Do you ever get fixated on something? For me there are two things, butterflies and the whole idea of paying it forward. These two items are a song in my head, a tune that haunts me, delights me and often astounds me. The music can also disappoint the hell out of me but then that’s life.
Let’s take butterflies. They are beautiful, fragile creatures with a short life span. Yet within that short period of time they change from something ordinary to something quite extraordinary. My love affair with butterflies began with a television series I can’t remember the name of about a city with eight million stories to tell. There is only one place in the world where that might apply – New York. And, as we were living there at the time I think the show may have been The Naked City. I googled and it is the only one that fits. What would we do without Google?
New York was the first time I saw snow. It was a place where in winter children wore hoods where only the eyes and mouth were visible, wore gloves and beanies to cover the other two extremities, and thus the colour of skin was rendered irrelevant. New York was Pitkin Avenue in Brooklyn where the smells of foods from all over the world blended, and co-existed before the word multi-cultural existed.
I remember that in the series the main detective’s wife could neither speak nor hear; an unusual casting for the era where inclusion was a word yet to be invented. He was investigating a murder that involved a tattoo parlour, something which the detective explained to his wife via sign language. At the end of the show the wife surprises him with a butterfly tattoo on her shoulder. A few years later Goldie Hawn starred in a movie where butterflies represented freedom. I recalled this too when at age 40 I walked into a tattoo parlour and asked for a butterfly.
My mother threw her hands in the air (she was Italian) and be-moaned the fact before the event – that people would talk and I would be considered a fallen woman. I am still waiting as it may have lent a certain excitement to my life it lacks. I have time I guess.
I have never been sorry, the butterflies roam around my books and give Lia reason to remember her mother, and a butterfly sits on and will continue to sit on the front cover of my first and last book in The Unexpected Series. This is by virtue of Chris Brunton, my very talented artist (he has two links which I have provided) who understood I needed this and was very creative with it.
Why do we fixate on particular points or things? I don’t know but the same thing occurred when I watched the film Paying it Forward. The whole premise fascinated me and still does. It too has a kind of fragile beauty that makes people afraid to reach out and be a part of the world it represents. Can something good be frightening? Yet if we all paid forward imagine what would return to us in bucket loads. With authors, paying it forward comes in the form of support for other writers, and for their readers.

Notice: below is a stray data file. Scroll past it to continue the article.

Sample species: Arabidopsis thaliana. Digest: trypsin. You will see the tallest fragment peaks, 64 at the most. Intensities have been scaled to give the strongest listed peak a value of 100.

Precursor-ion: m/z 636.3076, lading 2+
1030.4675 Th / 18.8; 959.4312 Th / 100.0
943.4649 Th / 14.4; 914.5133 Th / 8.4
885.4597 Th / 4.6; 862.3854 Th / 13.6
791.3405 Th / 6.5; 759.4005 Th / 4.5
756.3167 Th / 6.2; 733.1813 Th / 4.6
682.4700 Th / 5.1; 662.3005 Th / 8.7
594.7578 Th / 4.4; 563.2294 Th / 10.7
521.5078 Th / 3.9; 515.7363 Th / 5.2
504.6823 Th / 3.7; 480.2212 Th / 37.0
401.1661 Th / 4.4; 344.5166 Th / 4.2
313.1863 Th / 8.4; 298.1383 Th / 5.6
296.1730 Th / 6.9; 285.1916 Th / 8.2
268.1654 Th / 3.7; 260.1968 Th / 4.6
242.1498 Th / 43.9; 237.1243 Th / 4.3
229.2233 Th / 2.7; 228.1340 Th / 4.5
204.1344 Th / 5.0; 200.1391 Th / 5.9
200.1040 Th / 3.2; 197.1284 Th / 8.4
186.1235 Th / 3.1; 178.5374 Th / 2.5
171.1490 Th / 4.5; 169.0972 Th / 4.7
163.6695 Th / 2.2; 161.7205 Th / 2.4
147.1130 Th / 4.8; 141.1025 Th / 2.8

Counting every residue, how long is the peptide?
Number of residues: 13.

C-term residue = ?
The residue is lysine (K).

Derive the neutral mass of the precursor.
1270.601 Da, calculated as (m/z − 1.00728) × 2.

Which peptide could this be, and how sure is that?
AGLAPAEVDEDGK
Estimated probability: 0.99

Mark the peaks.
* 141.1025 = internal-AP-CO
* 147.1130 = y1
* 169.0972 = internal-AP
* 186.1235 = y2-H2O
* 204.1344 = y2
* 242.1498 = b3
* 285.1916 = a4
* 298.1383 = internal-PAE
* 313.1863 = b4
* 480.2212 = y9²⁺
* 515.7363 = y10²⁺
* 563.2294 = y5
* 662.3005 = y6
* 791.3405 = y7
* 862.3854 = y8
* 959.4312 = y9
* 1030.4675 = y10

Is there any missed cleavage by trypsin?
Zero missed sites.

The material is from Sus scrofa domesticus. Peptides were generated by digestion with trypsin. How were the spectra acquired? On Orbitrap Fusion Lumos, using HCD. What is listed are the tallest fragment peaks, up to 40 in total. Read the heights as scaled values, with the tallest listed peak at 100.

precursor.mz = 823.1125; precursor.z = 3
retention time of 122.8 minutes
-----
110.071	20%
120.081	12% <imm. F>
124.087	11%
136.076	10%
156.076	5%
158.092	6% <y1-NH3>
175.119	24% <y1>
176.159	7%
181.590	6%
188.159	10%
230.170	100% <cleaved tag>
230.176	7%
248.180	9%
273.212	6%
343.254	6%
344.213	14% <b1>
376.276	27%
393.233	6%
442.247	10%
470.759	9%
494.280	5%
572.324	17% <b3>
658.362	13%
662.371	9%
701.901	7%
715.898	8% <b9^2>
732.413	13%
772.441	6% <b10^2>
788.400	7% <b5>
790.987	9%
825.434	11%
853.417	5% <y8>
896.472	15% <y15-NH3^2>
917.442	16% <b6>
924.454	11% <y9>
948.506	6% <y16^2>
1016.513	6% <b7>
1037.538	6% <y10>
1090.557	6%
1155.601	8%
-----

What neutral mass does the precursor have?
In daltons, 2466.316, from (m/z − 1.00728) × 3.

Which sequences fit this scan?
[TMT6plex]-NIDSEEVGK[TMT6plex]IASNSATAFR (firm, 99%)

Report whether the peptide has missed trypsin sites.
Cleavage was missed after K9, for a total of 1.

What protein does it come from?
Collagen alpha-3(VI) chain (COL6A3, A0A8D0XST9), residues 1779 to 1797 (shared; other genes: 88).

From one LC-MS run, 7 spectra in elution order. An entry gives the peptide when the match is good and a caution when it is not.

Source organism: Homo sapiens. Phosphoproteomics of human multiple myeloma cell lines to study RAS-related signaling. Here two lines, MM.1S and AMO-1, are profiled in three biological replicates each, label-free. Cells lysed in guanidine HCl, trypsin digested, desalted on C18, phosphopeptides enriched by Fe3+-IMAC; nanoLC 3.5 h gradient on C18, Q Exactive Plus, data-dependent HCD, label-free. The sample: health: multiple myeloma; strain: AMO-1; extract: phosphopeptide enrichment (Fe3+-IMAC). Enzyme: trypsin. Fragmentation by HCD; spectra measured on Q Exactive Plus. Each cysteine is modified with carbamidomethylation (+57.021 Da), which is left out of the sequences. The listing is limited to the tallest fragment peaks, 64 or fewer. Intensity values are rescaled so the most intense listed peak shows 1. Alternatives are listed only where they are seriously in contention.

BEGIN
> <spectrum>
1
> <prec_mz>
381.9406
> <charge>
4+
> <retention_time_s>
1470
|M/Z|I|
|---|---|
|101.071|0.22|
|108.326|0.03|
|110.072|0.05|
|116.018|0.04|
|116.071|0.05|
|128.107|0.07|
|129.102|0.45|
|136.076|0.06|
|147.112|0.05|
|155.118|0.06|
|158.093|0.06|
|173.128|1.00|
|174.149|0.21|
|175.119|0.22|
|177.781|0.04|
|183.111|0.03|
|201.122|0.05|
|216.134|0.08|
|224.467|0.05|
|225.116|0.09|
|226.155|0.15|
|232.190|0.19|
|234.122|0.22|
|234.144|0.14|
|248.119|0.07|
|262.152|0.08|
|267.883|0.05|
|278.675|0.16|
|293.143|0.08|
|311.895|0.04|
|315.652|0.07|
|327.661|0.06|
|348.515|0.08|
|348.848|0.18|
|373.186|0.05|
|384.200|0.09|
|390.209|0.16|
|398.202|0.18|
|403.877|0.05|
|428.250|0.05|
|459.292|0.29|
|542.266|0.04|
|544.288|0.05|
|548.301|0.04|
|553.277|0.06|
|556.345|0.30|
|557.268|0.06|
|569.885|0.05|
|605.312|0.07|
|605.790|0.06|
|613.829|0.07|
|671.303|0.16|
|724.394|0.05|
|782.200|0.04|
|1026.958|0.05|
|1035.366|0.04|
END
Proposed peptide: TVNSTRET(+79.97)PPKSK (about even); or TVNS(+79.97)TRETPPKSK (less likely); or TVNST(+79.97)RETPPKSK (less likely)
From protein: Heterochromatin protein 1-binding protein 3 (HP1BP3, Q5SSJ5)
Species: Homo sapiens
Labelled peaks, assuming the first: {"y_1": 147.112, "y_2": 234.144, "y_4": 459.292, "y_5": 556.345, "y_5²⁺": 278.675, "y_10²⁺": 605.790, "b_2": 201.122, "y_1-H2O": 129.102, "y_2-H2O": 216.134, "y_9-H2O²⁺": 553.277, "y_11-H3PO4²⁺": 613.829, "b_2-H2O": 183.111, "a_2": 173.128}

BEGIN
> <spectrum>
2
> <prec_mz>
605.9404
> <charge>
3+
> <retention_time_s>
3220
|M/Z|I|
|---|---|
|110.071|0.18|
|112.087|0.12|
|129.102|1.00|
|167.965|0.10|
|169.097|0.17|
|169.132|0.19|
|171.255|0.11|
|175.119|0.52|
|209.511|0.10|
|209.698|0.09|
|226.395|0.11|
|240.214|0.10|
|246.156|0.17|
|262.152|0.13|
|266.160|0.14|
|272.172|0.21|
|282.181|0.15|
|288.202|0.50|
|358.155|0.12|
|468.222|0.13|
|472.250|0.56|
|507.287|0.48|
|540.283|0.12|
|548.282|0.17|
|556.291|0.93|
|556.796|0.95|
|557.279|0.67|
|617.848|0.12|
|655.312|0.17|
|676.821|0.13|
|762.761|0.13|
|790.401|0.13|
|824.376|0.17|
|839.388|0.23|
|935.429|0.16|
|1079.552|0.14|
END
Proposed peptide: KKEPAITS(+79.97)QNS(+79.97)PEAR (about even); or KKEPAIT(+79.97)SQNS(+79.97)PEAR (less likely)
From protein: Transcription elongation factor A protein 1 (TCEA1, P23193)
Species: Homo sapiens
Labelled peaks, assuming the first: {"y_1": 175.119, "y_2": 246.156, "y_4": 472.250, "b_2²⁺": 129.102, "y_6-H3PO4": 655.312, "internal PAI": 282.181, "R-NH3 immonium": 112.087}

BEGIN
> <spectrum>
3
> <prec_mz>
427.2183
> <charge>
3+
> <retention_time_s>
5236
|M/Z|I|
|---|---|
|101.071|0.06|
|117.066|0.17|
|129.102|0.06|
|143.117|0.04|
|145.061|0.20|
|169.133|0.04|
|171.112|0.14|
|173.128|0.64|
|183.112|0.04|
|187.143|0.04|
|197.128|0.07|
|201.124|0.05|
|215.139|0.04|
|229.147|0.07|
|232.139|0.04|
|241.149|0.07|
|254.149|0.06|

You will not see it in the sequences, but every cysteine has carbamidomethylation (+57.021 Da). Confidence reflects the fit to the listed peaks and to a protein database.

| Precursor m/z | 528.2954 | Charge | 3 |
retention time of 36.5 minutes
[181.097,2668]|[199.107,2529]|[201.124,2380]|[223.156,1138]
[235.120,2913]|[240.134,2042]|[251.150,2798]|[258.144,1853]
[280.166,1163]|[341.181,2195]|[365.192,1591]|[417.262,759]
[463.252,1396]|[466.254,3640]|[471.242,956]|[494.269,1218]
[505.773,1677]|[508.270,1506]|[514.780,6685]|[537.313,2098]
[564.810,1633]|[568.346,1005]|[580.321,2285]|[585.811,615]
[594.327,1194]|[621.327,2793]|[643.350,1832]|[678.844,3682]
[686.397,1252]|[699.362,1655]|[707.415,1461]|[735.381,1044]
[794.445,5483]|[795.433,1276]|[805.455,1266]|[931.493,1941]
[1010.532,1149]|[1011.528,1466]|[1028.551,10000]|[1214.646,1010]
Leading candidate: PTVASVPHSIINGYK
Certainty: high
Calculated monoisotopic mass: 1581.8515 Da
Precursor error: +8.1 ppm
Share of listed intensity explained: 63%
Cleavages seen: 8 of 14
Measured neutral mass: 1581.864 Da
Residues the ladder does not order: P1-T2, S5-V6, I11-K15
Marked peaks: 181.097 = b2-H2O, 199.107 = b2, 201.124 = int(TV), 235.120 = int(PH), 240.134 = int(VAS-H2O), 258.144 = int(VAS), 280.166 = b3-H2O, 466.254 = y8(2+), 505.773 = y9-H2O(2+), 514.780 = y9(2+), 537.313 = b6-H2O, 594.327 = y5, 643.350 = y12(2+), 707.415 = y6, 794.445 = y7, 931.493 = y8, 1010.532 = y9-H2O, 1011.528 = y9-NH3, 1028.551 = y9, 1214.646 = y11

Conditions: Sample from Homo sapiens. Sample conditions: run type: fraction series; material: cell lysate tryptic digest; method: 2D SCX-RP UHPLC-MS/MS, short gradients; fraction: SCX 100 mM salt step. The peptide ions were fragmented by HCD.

By re-tweeting their tweets, liking them on Facebook, reading their books and reviewing them, writers help other writers stay buoyant in a competitive world. Writers support their readers by trying incredibly hard to improve on what they do. Readers support by reading and reviewing and recommending, and if we are lucky, by following us. It’s a cycle and a beautiful one when it flows. I love being a reader as much as being a writer especially when I come across books that I enjoy.
I have another two this post, both rural and both full of warmth, family feeling, romance and naughty behaviours that people indulge in when they find the one they truly love. I have no hesitation recommending them and have provided links. The first, Shifter’s Magic, had such a lovely flow of feeling. I wanted to live in that community. The second Finding Home was tender and sweet and full of nice people. I wanted to live there as well. These two books were very different but both had people paying it forward in their own distinct fashion.
In life strangely enough paying it forward is pretty much the same. We support our families and friends, the people around us, and we teach our young to be generous, helpful and loving, and they spread the word and teach their young the same. My one-year-old grandson can already blow me kisses. It isn’t hard to be a community yet somehow we make it so by being too busy with our own thing, our own lives. We fixate on that rather than finding butterflies. I think I would rather the butterflies, lots and lots of them.
What do you find fascinating and how does it impact on you and your world? I’d love to know.